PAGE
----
What is remarkable about this forecast for deflation is that, unlike the US, which just posted flat consumer prices in September, the UK’s recent inflation reports have still been in strong positive territory. Just as its housing market went into a sudden downdraft, Britain’s retail prices are projected to go sharply into reverse.
From the Telegraph:
For the first time since 1960, the cost of living will start to shrink next year, in a worrying parallel of the Japanese “disease” of the 1990s, according to new research.
The news comes amid growing speculation that the Bank of England will soon be forced to cut borrowing costs to 2pc or below, taking them to their lowest level since it was founded in 1694… there is also growing evidence that inflation, which has risen above 5pc in recent months, is set for a dramatic fall. The Retail Price Index – the most comprehensive measure of UK high street prices, will drop at an almost unprecedented rate to -2pc by the second half of next year, according to new research from Fathom Consulting.
It said the fall was largely due to the drop in mortgage costs and house prices, which together form a large part of the RPI. However, lower food and energy prices would also play an important role. Since modern comparable records began in 1956, the RPI has dropped into negative territory only once, in the late 1950s and early 1960s, but it only dropped as far as a rate of -0.5pc.
Andrew Brigden, economist at Fathom Consulting, said: “This does have worrying implications – particularly if it heralded a general period of deflation. The risk is we have a rerun of Japan because you simply can’t [cut interest rates] to below zero.”
Japan suffered almost a decade of deflation and falling economic growth in the 1990s after its debt-fuelled economic bubble burst with painful consequences. Despite cutting official interest rates to zero and pumping cash into the economy, the Bank of Japan was unable to pull prices back up into positive territory for years. However, Fathom predicts RPI will drop below zero for only a few months.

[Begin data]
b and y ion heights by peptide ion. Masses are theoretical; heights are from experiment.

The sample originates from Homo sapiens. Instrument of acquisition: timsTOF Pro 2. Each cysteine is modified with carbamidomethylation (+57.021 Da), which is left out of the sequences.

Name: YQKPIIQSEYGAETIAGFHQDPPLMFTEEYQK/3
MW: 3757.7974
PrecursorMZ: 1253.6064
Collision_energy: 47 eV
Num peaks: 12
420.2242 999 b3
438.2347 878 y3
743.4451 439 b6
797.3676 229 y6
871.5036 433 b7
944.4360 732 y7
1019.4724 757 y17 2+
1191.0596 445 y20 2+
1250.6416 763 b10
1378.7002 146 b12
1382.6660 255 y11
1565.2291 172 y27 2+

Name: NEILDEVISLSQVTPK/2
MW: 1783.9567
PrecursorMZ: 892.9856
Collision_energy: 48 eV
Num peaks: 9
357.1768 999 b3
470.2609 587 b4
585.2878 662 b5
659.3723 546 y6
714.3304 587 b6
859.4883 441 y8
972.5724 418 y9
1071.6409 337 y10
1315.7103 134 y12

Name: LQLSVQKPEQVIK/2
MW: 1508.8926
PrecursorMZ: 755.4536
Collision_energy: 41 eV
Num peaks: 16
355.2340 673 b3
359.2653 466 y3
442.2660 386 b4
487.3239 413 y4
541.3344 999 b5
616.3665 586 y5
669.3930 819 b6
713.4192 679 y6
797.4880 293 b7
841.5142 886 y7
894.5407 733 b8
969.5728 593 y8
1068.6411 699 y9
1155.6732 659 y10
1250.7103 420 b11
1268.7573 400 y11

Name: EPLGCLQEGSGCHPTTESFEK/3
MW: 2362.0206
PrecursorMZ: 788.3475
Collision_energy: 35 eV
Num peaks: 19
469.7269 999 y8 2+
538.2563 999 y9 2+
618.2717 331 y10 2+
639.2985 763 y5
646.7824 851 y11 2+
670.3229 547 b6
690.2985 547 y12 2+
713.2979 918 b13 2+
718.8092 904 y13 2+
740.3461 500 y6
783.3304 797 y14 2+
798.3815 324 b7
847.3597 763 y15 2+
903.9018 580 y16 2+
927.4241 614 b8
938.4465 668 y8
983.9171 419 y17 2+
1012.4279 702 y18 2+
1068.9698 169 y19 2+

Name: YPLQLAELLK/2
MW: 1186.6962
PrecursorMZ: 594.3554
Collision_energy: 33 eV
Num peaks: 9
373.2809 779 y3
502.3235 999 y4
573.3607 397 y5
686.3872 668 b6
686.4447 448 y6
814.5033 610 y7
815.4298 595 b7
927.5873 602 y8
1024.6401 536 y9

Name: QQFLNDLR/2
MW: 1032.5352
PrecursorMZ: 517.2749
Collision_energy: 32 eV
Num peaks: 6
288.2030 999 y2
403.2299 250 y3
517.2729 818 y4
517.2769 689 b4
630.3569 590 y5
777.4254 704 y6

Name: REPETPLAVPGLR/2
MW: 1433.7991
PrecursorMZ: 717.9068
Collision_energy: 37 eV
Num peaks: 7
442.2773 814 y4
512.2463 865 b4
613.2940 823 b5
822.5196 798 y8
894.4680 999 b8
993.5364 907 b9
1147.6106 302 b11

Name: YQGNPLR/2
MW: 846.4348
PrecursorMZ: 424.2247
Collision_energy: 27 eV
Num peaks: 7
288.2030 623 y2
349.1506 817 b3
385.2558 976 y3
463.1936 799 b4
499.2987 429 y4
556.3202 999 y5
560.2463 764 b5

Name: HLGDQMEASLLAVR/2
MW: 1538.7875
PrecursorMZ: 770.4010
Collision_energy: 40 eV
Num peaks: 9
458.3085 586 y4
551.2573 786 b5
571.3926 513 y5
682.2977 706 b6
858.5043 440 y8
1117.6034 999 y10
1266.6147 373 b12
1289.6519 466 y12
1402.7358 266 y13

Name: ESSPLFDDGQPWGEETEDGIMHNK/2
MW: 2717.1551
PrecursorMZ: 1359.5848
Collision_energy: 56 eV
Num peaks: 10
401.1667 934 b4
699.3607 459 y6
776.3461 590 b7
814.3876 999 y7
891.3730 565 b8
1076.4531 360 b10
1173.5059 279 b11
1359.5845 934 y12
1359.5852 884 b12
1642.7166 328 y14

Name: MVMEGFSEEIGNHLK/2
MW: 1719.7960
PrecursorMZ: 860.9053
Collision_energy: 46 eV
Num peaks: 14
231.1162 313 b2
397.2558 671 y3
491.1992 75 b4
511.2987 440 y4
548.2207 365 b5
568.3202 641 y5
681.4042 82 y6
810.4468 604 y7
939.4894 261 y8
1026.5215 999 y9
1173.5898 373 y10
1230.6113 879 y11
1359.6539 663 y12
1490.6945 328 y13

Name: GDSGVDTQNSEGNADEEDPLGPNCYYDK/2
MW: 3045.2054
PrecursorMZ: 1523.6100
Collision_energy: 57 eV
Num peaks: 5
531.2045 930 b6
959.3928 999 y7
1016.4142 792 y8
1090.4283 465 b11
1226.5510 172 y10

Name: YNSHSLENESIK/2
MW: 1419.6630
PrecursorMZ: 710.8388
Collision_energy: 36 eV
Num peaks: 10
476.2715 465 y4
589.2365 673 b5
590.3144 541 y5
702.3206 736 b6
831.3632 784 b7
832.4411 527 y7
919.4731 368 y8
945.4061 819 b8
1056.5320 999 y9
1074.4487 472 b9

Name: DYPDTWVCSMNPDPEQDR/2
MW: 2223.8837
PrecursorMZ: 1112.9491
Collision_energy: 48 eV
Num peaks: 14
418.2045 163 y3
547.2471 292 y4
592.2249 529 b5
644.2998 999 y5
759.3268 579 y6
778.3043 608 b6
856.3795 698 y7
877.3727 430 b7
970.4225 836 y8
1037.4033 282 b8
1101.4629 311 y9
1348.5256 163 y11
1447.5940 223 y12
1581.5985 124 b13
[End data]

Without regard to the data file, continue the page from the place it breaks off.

Whereas high inflation tends to encourage borrowing, deflation encourages saving and, as a result, discourages companies from investing and spending today what they could save for tomorrow.
Fathom’s prediction is based on the assumption that the Bank of England cuts interest rates to 2pc within a year. Although markets anticipate borrowing costs falling to only 3.5pc, a growing cohort of economists think it will be forced into taking more drastic action. Mr Brigden said if oil prices came back below $70 a barrel and house prices fall at an even faster rate, the level of RPI inflation could fall as low as -3pc and remain in negative territory for a year.
Although Fathom does not expect the Consumer Price Index – the measure targeted by the Bank’s MPC – to drop into negative territory, Prof Peter Spencer, of the Ernst & Young Item Club, said such an eventuality was not out of the question.
“This time next year we’re looking at all of these huge increases in bills coming out of the index, and then potentially falling,” he said. “CPI will go viciously negative – it’s looking increasingly likely that it drops below target. It could easily go into negative territory, along with RPI.”